Gwyneth Paltrow, Bon Appetit Cover Girl

In the first fully redesigned issue of Bon Appetit with its new editor-in-chief, Adam Rapoport, at the helm, Gwyneth Paltrow is on the cover; Fergus Henderson and his wife, Margot, and The Franks—Castronovo and Falcinelli—all get feature space. It's a departure from the food mag playbook, to be sure.

Of his covergirl—whom he first met at white hot Torrisi Italian Specialties (get the full story in the Q&A below)—Rapoport said to The Feast, "She's one of those persons that a lot of people love, and a lot of people have issues with. People sometimes perceive Gwyneth as being almost too perfect. I guess if that's the worst thing that people can say about you, you're doing alright. In terms of food people, there will be a lot of 'Well, what does she know about cooking?' and 'Why should I take my cooking [advice] from her?' Read her book. It's a very, very well done cookbook."

And the plot thickens from there. The Franks curate "The Navigator" with a tour of Copenhagen, and "The Takeaway" features an abbreviated "The Foodist" column—in July it will have more real estate. "People wanted to see 'The Foodist' return, so we are going to bring that back into a full page format," Rapoport says. "It's sort of from the mind and the belly of [restaurant editor] Andrew Knowlton."

There's also The Hendersons' take on a traditional Sunday Roast—which for them happens on Saturday, "because that way you can go on," says Fergus. And it wouldn't be a June issue without some summery cooking tips—there's a list of 21, whittled down from an initial 30. Rapoport describes the editing process thusly, "Like Coco Chanel said, 'Take off one piece of jewelry before you leave the house.'"

But first! A Q&A with Rapoport. The Feast sat down with him for an exclusive interview while at the Uncork'd Event in Las Vegas last week.

How would you characterize the public's reaction to the May issue?
It's been an education (laughs). We've received so many letters—many handwritten, even—and emails and comments from people who love the new look and feel that it's been reinvented and brought into 2011. And then you know, you've got a lot of longtime readers who were either [confused] by the new layout, or frustrated by it. I think the reality of it is that people say they like change, but they do not like change. We don't like when things are changed without being consulted or given a heads up. And I get that 110 percent.

What specific criticism did you receive?
There have been critiques that have been very valid in terms of 'Some pages are too busy,' or 'Fonts were hard to read,' or 'Why is point size and type size as small as it is?' on certain pages. Recipes [were] harder to follow than they should have been. So we've made a lot of adjustments from the May issue to the June issue. We've bumped up the point size on the recipe headers; made the wording more easy to read and follow. That's very important to us.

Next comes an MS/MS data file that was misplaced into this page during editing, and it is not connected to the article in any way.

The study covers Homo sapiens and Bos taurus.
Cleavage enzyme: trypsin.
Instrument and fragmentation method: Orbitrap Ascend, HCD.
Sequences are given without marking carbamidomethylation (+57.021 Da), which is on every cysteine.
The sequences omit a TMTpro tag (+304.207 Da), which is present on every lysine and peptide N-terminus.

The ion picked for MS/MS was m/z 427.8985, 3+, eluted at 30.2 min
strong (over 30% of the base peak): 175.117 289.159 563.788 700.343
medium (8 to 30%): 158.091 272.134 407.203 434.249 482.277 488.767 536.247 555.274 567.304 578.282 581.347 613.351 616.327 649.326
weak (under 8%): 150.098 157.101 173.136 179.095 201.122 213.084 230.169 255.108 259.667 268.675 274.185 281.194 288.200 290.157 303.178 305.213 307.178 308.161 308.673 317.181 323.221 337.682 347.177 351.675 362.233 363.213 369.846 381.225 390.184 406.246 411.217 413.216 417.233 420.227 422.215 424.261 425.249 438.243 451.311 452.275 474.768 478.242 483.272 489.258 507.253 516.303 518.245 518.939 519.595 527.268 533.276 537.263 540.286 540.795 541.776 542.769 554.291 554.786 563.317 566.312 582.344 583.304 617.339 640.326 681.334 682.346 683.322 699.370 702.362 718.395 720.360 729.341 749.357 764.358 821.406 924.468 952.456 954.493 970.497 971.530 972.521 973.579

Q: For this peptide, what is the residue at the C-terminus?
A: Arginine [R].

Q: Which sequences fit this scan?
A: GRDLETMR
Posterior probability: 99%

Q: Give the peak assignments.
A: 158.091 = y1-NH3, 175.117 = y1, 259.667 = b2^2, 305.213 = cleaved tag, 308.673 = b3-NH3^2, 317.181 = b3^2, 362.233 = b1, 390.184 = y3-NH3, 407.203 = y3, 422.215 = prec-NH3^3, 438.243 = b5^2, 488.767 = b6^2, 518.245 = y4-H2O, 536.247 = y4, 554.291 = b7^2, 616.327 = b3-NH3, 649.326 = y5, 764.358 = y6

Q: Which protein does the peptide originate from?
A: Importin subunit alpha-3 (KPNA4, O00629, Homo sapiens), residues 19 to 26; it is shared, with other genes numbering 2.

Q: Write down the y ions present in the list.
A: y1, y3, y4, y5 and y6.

This just reflects how old I am, but go back and watch the first season of Seinfeld. Those characters are all unrecognizable. Kramer is some weird caricature of himself, George is just not George yet—it's almost like that first issue. It's like the pilot or the first episode. We're just getting started and heading down this road.

What were some of the biggest changes?
A lot of it is the importance of how: is it a magazine that people use, as much as they read? I would like to make it more of a read, but if people are using this magazine for the recipes then those recipes have to work—they have to be easy to navigate and they have to be easy to read. If they're not then [the magazine] is not doing its job. It's one thing if you have beautiful spreads and photographs and great headlines, but if you can't follow the recipes and you can't find the recipes, then what's the point?

Can you walk us through the website changes?
If you look at it before and after, it's a whole new layout. The blog is really much better, and then you still have the recipe index. It's a leaner, cleaner website. Before there was too much going on and not enough voice and not enough point of view. We should be chiming in on the news, giving our take on it, whether it's Andrew [Knowlton], or Christine [Muhlke], or Hugh [Garvey] in LA—they are tapped into what's going on.

In about a year we will have full autonomy to run our own site, and design it—right now [we] still have to go through Conde Nast people. Hopefully it will be very easy to run and make the way [we] want to make it. We're halfway there.